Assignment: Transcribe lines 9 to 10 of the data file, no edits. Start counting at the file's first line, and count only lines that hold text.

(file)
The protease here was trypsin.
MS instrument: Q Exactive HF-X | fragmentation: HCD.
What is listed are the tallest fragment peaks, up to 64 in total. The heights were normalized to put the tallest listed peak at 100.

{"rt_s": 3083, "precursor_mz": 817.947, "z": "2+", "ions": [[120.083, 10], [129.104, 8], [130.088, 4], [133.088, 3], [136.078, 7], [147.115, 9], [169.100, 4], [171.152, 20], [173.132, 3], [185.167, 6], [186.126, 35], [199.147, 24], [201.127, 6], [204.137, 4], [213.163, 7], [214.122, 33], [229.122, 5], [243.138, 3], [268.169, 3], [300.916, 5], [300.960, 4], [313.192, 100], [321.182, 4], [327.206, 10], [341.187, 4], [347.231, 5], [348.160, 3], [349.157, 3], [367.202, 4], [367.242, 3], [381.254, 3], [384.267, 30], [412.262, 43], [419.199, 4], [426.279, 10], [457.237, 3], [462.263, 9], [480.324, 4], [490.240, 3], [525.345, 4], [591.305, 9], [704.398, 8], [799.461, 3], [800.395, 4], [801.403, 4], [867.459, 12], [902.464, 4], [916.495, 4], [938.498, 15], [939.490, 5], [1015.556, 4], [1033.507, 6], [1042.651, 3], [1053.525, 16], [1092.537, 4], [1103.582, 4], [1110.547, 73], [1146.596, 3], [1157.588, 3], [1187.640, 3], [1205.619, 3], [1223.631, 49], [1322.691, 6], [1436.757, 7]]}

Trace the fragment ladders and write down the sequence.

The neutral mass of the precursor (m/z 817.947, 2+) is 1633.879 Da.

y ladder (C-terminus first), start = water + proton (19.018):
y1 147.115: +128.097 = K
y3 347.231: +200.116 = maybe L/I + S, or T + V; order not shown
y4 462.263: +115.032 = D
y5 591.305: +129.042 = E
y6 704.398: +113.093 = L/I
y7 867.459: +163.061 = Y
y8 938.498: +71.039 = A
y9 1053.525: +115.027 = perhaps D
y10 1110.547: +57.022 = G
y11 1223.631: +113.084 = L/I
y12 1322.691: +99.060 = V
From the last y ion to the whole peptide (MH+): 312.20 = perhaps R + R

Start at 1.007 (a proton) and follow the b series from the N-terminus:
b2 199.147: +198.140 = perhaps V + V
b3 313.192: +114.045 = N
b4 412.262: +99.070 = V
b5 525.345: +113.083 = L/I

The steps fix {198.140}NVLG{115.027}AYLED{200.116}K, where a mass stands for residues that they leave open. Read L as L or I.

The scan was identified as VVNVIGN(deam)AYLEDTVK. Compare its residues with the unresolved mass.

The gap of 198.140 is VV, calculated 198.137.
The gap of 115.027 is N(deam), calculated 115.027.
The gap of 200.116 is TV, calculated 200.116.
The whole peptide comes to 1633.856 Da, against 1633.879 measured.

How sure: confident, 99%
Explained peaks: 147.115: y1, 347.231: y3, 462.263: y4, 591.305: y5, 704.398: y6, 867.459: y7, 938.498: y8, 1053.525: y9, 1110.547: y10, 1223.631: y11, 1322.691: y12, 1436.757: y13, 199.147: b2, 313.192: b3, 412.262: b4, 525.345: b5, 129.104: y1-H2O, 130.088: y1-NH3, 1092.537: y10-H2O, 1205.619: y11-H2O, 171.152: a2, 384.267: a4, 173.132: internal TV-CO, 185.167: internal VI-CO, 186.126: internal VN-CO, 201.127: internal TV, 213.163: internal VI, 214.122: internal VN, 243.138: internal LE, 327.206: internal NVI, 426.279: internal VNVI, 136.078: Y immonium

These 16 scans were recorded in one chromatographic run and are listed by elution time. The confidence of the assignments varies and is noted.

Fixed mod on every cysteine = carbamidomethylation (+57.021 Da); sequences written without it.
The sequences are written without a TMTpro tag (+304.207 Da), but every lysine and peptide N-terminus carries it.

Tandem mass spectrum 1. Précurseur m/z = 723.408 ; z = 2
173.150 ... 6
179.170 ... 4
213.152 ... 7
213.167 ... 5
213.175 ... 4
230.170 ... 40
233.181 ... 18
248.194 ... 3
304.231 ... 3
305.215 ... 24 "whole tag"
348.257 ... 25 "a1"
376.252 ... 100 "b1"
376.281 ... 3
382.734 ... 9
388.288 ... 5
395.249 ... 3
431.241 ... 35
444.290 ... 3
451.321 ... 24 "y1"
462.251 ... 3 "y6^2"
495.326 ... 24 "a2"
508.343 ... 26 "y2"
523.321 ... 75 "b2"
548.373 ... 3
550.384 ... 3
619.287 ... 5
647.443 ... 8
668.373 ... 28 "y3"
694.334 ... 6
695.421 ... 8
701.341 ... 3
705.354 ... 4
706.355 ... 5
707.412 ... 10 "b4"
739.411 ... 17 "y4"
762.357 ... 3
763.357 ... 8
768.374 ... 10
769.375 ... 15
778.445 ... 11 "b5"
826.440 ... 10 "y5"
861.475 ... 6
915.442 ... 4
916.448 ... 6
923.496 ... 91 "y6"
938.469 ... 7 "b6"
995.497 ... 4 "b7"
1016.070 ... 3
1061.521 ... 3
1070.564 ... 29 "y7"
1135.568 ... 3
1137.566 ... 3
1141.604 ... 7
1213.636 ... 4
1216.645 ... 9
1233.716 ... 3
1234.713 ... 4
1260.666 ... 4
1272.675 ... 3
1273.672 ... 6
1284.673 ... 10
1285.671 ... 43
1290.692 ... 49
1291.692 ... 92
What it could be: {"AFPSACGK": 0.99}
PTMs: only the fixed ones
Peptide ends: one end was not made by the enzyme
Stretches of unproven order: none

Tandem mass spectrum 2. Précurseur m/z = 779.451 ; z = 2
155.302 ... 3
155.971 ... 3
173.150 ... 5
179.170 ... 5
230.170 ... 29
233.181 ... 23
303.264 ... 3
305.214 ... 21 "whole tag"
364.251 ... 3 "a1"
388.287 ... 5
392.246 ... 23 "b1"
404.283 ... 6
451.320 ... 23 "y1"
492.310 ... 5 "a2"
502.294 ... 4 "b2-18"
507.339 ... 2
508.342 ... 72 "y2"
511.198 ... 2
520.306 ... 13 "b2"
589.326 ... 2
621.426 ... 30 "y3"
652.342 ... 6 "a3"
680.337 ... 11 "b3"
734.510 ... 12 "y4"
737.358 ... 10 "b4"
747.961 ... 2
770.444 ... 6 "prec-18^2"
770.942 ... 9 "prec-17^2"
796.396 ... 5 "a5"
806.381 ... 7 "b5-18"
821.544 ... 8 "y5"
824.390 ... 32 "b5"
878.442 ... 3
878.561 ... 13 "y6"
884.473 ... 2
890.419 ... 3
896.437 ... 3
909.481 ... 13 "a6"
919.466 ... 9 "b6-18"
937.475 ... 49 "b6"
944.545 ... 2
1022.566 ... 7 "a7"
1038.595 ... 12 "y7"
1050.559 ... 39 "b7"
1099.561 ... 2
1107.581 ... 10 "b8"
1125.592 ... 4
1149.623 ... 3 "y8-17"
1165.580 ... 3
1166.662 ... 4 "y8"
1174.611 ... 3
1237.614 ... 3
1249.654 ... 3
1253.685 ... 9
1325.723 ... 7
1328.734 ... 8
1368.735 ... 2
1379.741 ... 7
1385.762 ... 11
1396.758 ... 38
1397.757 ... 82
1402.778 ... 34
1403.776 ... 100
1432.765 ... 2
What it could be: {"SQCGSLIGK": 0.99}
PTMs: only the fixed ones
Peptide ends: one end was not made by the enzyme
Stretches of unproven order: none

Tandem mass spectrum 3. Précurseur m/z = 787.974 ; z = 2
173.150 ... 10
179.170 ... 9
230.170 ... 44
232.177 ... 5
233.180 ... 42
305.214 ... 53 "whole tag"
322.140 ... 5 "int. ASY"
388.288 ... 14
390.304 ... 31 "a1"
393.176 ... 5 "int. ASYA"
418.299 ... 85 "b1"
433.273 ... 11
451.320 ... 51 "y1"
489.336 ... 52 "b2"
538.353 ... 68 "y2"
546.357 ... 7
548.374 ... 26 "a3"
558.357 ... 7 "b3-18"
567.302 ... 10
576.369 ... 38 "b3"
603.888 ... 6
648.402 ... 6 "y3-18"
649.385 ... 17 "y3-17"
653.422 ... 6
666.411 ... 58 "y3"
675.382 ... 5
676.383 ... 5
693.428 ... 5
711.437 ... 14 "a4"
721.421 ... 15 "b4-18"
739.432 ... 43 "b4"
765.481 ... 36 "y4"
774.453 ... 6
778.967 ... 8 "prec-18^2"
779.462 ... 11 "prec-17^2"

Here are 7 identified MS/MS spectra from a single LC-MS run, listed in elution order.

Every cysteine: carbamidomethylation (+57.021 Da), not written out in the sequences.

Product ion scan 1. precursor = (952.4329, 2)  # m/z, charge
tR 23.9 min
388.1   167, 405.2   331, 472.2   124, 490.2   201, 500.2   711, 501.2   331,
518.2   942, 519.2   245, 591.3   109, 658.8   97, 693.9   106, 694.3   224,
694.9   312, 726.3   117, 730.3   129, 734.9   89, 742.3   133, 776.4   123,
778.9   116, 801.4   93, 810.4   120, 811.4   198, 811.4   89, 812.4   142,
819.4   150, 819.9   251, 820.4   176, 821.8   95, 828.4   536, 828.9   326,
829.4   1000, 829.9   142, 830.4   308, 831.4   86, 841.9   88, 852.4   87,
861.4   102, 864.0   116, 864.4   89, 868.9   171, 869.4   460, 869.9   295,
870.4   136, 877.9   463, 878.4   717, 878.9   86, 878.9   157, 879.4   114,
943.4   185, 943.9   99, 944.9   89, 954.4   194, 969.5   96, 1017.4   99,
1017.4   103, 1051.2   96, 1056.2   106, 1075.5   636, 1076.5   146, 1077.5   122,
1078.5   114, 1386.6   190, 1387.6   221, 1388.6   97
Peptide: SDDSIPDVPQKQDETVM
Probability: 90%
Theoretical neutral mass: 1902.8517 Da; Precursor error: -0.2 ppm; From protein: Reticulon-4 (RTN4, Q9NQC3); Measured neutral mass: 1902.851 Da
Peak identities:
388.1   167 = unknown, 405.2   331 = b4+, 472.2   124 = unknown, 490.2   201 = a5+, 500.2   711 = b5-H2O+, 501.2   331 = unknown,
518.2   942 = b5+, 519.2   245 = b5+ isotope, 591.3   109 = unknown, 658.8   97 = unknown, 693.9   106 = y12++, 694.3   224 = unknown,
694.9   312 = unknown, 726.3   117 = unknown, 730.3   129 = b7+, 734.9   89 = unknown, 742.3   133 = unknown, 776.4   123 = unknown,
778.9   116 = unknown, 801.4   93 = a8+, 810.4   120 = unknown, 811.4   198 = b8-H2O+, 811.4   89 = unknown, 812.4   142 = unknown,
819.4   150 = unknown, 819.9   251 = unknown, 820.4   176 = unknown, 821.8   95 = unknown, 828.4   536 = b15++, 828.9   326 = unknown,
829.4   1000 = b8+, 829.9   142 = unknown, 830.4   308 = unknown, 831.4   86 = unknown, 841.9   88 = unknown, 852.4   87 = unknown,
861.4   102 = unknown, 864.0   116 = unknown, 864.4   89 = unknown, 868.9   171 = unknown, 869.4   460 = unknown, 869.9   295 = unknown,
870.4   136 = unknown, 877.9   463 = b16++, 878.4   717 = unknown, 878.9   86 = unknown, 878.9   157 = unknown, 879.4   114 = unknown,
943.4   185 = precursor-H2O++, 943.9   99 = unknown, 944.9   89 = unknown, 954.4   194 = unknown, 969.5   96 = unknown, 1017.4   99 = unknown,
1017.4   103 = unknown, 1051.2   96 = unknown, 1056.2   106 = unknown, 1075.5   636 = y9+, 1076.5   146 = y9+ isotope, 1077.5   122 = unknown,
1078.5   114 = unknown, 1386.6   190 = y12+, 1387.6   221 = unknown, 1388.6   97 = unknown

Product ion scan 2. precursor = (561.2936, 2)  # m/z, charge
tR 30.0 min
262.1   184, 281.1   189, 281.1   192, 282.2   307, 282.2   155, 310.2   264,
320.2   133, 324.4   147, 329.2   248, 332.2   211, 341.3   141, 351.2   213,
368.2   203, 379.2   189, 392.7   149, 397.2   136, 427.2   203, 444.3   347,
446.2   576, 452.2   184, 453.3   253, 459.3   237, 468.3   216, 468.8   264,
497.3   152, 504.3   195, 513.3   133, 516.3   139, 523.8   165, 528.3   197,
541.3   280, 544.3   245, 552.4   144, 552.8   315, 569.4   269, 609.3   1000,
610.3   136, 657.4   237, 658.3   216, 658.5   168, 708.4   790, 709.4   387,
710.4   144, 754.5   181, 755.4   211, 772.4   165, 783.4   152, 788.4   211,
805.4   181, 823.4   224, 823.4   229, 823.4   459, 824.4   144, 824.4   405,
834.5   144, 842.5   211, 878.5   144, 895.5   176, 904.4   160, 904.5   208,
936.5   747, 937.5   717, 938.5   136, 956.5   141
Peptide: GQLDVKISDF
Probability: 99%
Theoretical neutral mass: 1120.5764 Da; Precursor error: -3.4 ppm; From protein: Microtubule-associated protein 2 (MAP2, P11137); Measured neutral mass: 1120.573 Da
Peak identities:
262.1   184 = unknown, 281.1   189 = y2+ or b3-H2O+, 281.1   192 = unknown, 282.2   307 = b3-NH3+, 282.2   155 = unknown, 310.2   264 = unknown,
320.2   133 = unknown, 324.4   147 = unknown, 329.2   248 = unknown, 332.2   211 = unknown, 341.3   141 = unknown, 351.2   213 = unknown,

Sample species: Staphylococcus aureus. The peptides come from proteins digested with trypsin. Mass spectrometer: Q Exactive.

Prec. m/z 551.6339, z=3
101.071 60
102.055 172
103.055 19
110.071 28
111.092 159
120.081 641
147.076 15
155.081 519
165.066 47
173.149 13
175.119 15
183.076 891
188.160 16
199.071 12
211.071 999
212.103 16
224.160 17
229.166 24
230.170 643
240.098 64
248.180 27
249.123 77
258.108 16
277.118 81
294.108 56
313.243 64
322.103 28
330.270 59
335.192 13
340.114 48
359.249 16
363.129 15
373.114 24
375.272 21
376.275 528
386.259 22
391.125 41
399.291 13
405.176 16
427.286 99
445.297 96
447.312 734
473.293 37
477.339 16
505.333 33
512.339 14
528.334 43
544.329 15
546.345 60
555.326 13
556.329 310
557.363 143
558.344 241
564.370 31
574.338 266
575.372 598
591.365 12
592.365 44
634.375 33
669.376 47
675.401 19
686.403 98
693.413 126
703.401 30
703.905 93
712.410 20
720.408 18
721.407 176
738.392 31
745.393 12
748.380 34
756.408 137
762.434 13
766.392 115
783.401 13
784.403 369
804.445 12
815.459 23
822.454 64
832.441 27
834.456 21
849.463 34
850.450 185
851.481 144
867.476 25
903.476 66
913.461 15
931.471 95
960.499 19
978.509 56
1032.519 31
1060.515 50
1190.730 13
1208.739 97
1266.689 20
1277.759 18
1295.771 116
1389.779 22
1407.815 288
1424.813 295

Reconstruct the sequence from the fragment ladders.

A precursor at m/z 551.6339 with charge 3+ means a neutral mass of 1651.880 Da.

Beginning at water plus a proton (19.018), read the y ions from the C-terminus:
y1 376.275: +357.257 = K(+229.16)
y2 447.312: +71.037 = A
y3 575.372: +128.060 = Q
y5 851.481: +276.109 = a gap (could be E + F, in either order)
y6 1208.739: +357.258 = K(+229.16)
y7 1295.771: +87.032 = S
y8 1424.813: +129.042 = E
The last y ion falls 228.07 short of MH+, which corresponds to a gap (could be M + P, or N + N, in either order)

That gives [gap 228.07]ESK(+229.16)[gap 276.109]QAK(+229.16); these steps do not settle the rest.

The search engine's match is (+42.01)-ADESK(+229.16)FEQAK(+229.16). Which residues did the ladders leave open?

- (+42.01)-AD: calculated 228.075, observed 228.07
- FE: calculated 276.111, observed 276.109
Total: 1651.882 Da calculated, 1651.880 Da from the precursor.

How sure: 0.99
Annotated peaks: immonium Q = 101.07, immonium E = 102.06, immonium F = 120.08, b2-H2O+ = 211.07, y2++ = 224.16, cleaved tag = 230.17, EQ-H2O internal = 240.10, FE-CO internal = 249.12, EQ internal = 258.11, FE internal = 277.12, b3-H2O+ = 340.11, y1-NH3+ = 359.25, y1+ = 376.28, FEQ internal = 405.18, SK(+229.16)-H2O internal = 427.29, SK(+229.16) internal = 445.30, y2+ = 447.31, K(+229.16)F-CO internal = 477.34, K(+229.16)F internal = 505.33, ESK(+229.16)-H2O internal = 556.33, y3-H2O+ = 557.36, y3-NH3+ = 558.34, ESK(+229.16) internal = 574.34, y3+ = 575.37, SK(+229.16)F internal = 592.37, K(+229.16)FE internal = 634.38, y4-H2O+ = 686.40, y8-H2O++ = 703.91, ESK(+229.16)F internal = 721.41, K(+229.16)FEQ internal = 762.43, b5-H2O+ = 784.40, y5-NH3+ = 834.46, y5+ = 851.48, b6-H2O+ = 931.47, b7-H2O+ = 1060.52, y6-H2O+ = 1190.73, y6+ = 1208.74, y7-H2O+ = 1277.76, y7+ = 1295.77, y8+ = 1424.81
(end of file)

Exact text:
y3 347.231: +200.116 = maybe L/I + S, or T + V; order not shown
y4 462.263: +115.032 = D